And yet the calmness that came with it is mind boggling  ( and numbing). Which is so good sometimes. And it is without a doubt easily evolutionarily and socially explainable. I for once in years do not have the freedom ( which correlated with despair ) to be responsible for the place I will be tomorrow.

I will be here. If I go far I might take a plane for a couple of days to another state. That is it. My search for freedom is now within rules. So refreshing. And so strange.

I now climb indoor walls while being supported by a friend. I ll practice in this inorganic walls, the movements to climb the organic rocks, mountains.. sustained always by friends who are familiar to me. Whom I every time speak more consistently in Portuguese. The english words I mix in my own language are finally fading.

Yes, it takes much more courage to stay. Especially when you have gone for so long. And probably it takes a lot of work to keep the inorganic, the constructed as simply a key to keep one centered enough to still be able to wonder about the meaning of life.

Yes that is probably the hardest work of all. Not to be swallowed by the system. Not to  just enter in the “do mode” and forget that after all we all need some kind of meaning to the lives we live. Either being it a metaphysical, or a humanist one. Even the most hard core atheist evolutionary reasoners usually agreed that we are symbolic creatures… and in one moment or another we all probably wonder what is the point of it all.

To many this meaning might be in an inborn capacity for faith coupled with a very religious socializing world ( maybe the lucky ones), others  might search for it their whole life in different times.

And there are of course, those who are too busy surviving. And the ones who are too utilitarian who simply want to maximize pleasure by any means and postpone any suffering or any concern for the meaning of life.

I am however, almost convinced it comes to all. And that it does not good trying to hide from it our whole life.

So maybe after all courage is to resist the system from within. Any system you are so used to. Maybe courage it is to try new things. Stay if you have gone for so long that you are no longer certain anymore why you were going. Go if you feel that you are so trapped by the system that you are afraid to go and find out how others live.  Courage is probably having the strength to open yourself, expose your wounds, ask the questions you are afraid of the answers, it is to trust yourself and others. Courage is not the absence of fear. It is the awareness of it.. and yet not let it rule your daily life.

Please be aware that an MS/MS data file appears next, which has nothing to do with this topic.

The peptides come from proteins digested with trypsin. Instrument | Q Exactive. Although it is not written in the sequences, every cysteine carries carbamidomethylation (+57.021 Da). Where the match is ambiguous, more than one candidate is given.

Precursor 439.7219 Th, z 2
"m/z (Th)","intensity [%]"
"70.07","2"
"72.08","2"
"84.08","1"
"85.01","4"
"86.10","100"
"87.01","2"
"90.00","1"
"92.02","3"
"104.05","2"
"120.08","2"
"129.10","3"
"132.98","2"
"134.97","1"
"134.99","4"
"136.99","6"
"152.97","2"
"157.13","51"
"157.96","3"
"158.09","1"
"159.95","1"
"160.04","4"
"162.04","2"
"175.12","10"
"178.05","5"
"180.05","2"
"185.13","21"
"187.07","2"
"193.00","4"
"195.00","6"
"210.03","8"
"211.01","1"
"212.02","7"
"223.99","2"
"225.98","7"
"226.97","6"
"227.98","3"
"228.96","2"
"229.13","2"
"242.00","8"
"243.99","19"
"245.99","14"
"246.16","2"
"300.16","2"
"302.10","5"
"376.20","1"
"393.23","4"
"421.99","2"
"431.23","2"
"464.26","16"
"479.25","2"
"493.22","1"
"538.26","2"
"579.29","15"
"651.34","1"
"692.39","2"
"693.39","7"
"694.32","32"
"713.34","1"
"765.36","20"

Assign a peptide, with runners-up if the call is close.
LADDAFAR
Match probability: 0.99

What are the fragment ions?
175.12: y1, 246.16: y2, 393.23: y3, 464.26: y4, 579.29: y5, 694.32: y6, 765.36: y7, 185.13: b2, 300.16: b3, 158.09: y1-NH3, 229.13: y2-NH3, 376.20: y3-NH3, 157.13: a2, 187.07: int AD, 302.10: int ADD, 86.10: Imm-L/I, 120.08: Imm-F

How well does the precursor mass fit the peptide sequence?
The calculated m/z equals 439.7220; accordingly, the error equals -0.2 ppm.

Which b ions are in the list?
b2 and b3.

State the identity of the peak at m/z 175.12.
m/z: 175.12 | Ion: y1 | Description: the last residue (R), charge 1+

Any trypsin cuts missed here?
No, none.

I have been brave these weeks. I am doing all the things that scare me. And yesterday as I let go from the top of the climbing inorganic wall for the first time ever, I really did. I usually have always trusted my strength to go up those walls, but yesterday I completely trusted my friend holding me there in these ropes. I was surprised knowing how usually terrified of that moment I usually am.

Then something incredibly telling happened. I was asked by the instructor what did I fear most: climbing or supporting my friend. I told the instructor without hesitation that supporting my friend not to fall was way harder for me. But then we kept doing it. We kept climbing the wall,  going through different routes,  and in the end of the night I felt completely at ease.

And as I seat to write this, as I am about to go climbing one more day I stop to ponder about it. And suddenly it feels symbolic clear to me. How could I support someone not to fall if I never knew where I would be the day after? Now, I feel at ease. I can climb, I can let go, and I can definitely support my friend. Simply because I seem to have finally committed to stay. And in my world this is the bravest I have been in a long time. It feels good, scary, exhilariting, but good.